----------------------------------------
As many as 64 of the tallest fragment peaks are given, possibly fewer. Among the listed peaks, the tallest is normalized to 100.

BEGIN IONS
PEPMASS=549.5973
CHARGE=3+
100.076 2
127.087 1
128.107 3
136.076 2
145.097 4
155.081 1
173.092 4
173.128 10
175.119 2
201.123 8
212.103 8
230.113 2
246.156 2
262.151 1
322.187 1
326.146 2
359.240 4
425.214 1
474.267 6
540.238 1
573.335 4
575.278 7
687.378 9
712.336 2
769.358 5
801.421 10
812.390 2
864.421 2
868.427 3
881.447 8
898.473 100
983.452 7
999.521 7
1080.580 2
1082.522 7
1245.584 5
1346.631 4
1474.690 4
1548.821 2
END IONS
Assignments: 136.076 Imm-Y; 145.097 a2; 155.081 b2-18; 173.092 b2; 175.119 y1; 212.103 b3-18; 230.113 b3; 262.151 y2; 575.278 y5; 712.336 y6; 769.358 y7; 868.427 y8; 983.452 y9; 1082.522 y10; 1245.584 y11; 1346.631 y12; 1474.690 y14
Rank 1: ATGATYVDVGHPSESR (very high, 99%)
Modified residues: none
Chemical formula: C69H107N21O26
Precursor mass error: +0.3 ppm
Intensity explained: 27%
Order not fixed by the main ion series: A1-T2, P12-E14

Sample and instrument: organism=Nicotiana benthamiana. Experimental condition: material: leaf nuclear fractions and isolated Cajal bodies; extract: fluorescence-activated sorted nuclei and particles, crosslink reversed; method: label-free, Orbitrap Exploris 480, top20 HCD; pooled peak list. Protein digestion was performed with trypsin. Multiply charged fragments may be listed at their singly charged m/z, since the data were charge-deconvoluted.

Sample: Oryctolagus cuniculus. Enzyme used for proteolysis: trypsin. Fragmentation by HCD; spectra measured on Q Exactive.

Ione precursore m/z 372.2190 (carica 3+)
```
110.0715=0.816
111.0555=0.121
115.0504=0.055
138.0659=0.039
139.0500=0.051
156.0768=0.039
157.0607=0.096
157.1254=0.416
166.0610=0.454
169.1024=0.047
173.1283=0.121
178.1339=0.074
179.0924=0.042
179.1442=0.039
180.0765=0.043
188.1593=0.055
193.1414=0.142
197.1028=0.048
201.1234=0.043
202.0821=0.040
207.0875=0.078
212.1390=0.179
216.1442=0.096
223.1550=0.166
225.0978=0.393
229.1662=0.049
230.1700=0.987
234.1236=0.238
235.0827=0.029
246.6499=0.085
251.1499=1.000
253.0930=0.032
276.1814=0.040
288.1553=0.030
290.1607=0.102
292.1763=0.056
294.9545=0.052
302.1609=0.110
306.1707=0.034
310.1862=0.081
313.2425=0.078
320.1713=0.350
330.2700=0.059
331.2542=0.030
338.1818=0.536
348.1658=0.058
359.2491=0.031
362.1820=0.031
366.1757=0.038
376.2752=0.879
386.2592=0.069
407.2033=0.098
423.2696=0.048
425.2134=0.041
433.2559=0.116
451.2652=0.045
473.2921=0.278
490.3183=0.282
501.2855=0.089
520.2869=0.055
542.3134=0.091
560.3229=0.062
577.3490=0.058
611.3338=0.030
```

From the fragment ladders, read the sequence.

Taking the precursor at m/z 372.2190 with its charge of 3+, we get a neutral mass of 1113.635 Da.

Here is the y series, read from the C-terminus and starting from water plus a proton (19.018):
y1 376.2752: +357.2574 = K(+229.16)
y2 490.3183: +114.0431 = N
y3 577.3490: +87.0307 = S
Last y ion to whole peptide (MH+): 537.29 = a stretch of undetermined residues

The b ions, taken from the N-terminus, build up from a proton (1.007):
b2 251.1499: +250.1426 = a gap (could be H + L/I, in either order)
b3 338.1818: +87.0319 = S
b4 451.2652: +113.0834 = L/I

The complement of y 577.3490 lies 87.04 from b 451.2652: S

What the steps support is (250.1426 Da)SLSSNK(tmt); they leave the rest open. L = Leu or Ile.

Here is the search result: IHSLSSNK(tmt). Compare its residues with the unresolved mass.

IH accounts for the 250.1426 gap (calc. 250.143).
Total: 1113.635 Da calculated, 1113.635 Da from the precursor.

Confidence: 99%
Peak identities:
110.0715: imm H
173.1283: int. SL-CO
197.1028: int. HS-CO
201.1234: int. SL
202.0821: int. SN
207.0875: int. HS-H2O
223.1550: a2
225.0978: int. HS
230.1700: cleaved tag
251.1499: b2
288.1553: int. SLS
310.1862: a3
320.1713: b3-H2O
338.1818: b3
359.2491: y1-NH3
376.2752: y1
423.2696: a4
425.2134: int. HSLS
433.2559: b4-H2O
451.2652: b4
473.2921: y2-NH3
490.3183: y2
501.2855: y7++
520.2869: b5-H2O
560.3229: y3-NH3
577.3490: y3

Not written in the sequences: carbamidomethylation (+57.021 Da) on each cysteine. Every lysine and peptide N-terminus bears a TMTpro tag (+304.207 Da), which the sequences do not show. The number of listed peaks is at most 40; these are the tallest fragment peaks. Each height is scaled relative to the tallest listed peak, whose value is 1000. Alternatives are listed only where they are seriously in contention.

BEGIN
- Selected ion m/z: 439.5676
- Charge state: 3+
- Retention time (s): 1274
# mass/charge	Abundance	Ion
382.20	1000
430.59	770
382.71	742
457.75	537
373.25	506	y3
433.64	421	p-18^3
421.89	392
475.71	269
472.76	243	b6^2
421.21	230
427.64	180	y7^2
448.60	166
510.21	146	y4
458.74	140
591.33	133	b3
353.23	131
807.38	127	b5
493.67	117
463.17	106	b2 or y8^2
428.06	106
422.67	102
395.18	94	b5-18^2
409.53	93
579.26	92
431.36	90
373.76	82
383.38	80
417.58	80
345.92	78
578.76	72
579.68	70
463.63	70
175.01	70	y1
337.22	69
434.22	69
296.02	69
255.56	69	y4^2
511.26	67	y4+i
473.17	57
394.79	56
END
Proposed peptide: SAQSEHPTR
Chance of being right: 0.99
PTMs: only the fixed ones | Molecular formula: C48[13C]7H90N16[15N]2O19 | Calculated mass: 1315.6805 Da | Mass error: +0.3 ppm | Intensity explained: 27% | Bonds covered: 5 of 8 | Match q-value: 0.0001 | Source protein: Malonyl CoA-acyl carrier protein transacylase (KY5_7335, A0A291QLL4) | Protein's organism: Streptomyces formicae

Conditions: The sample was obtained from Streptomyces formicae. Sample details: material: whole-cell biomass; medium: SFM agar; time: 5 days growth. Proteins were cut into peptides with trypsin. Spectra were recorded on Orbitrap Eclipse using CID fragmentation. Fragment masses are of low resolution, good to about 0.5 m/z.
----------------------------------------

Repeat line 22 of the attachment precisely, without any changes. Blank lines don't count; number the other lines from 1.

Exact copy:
425.214 1